That’s the tragedy of Jessica Jones. There’s an excellent show buried inside the limp one that’s currently showing on Netflix. The first hour gripped me sufficiently hard that even as grew disgruntled with the rest of the series, there was no question of not finishing it. And the episode where Jessica faces the dilemma of whether to try and change her abuser is one of the best hours of TV I have seen this year. But these glimmers of greatness are too few and far between. The show meanders its way into a rut it is unable to escape from and ultimately winds up as Marvel’s weakest TV project to date.

I don’t understand the Labour Party anymore. Can you explain it to me?

For six months now I’ve been misreading what is happening in the party. So it’s time I fessed up to what I know I don’t know.

Until a few months ago I thought I got the Labour Party. I’d spent the best part of a decade fighting elections against it and therefore had by necessity developed pretty good instincts about what it would do. Then Jeremy Corbyn was elected its leader.

That I’m not such a great Labour watcher is with hindsight not much of a surprise. I don’t know that many Labour Party members and those I do are a rather unrepresentative subset. And while I’ve made a habit of reading Conservative Home, I don’t do the same with any media specifically targeting Labour supporters. Which is I suppose a gap I should probably fill.

Given my limited sources of information I have found it hard to get a read on how things are going to pan out within the Labour Party next. In particular, I have no real sense of the following:

1) How different are the new members of the Labour Party from the old ones?

If I got talking to a random person at a Labour event, what if anything would let me know whether they had recently joined the party? Assuming their views differ from those of old-timers, is that simply because they are new or are the new members joining post-GE2015 noticeably different from the people who joined before?

2) Are these new members becoming activists?

My prejudice is that people who join parties when something exciting happens to that party are disproportionately likely to stay grassroots members. Does that apply in this case? Are lots of these new members going to start showing up on local party execs, in council groups and ultimately as MPs?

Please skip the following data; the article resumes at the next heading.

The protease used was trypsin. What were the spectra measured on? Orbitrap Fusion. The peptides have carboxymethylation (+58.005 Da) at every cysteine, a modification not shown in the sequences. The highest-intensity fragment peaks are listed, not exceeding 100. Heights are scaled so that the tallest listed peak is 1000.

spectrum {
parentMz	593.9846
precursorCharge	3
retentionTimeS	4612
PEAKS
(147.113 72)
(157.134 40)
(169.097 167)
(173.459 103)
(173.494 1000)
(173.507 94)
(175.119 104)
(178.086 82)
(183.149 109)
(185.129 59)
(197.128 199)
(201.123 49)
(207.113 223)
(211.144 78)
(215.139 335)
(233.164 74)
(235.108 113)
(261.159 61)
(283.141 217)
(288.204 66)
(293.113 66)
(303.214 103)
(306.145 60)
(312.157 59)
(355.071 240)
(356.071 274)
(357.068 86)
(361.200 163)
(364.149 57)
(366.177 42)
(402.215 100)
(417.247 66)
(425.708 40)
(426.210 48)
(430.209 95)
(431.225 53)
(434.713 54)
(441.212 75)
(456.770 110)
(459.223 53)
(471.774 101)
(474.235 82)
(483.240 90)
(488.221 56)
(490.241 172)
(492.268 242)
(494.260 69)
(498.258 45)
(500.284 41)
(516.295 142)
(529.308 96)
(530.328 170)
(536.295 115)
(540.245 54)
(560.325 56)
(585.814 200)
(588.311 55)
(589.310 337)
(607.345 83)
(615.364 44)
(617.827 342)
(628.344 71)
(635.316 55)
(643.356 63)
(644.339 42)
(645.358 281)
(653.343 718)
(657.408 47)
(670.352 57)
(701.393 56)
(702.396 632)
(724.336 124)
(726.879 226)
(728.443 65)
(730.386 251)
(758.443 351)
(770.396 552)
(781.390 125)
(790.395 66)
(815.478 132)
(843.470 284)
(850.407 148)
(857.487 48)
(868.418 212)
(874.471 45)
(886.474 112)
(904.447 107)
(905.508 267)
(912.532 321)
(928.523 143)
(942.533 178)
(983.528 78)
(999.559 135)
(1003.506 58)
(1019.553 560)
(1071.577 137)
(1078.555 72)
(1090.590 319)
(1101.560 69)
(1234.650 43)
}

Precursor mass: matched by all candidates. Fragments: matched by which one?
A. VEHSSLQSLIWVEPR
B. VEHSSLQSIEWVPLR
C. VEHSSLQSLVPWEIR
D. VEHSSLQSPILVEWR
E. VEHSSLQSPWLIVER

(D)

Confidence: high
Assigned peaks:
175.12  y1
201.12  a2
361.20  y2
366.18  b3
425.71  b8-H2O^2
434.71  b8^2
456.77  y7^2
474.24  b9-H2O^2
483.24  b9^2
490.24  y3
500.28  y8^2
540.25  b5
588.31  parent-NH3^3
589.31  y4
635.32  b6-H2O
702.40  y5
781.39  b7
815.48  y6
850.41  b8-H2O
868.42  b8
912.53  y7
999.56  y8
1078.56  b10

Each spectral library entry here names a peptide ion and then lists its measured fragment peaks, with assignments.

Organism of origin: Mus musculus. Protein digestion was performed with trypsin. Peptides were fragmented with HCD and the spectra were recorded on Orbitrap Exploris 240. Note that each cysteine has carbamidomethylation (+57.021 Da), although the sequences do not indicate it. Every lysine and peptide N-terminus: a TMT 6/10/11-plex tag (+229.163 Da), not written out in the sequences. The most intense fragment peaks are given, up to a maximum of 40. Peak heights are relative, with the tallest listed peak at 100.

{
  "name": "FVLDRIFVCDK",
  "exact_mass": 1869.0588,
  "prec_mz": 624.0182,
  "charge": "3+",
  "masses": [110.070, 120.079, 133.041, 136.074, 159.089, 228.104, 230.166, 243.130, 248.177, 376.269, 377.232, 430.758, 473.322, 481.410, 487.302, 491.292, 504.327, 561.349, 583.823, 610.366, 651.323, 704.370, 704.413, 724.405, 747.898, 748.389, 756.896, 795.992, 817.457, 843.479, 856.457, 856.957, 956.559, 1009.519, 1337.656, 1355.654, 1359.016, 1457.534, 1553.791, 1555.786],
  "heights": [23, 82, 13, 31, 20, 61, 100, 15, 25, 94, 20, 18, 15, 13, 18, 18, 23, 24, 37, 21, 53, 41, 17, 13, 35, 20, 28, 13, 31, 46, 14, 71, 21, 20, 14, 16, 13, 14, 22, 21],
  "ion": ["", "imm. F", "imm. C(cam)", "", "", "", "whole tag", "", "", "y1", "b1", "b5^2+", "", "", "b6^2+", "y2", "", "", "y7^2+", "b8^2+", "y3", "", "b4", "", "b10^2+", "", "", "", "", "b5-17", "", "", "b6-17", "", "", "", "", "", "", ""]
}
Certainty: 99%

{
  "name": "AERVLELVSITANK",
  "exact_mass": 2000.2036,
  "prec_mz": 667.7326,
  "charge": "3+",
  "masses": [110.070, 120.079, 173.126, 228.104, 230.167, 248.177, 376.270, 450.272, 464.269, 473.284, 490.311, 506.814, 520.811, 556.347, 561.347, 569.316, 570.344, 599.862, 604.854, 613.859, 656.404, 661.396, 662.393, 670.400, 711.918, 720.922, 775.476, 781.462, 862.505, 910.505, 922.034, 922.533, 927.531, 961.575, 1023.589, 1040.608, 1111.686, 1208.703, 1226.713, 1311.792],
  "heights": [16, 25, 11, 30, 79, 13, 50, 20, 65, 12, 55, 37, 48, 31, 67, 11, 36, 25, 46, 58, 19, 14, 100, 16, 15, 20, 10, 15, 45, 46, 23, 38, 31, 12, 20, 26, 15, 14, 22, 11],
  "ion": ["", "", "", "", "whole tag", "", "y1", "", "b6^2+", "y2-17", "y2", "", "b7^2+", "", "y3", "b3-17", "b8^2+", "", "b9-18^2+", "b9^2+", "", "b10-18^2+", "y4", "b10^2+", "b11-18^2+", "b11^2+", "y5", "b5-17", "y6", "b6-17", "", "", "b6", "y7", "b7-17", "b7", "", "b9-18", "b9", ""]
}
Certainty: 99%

3) Is Momentum a big deal?

Or is it a modest deal the media is getting excited about because it’s new?

4) Are issues of foreign and defence policy as divisive in the wider Party as they appear to be in the PLP?

5) How cohesive are the Labour right?

If Simon Danczuk thinks something is it safe to assume Tristram Hunt agrees? Do Alan Johnson and an armchair who dislikes Corbyn have a similar viewpoint? To what extent are the various actors who are seen as being on the right of the Labour Party actively co-ordinating with each other?

6) When anti-Corbynites dream of replacing Corbyn, who do they dream of replacing him with?

I tend to assume Chuka Umunna or Alan Johnson but I fear that means I’m a bit like the journalists who used to tout Danny Alexander as a potential future Lib Dem leader:  I think of them because they are the people I know about rather than because they are the most likely candidates.

7) Could Corbyn continue as leader after a General Election defeat?

The normal rule seems to be that if a party loses a General Election, its leader will either step down or be forced out. But many of the normal rules seem to no longer apply. Is this one of them?

8) Is there a potential Corbynite leader besides Corbyn himself?

Can he pass the leadership onto someone with a similar ideology? Might that person appear more primeministerial?

9) Does all this stuff affect the ability and willingness of the Labour Party to campaign to stay in the EU?

Should I be worried that Corbyn seems so equivocal on the subject? Are supporters of withdrawal anymore than a fringe within the Party? Will the increase in Labour Party membership translate into more activists for the ‘remain’ campaign? Can I stop worrying about my nightmare scenario of Corbyn being deposed and then campaigning to leave?

10) Has the Labour Party permanently changed?

One could look at what’s happening and conclude that Labour is turning into a British Podemos. Or one could conclude the situation is more like the Tories electing IDS and then thinking better of it shortly thereafter. The fact I can’t decide which comparison is more apt is what has driven all my other questions. I am trying to work out if Corbyn’s election indicates that something fundamental in the nature of the Labour Party has changed? Or is it just a freak event the effects of which will progressively dissipate?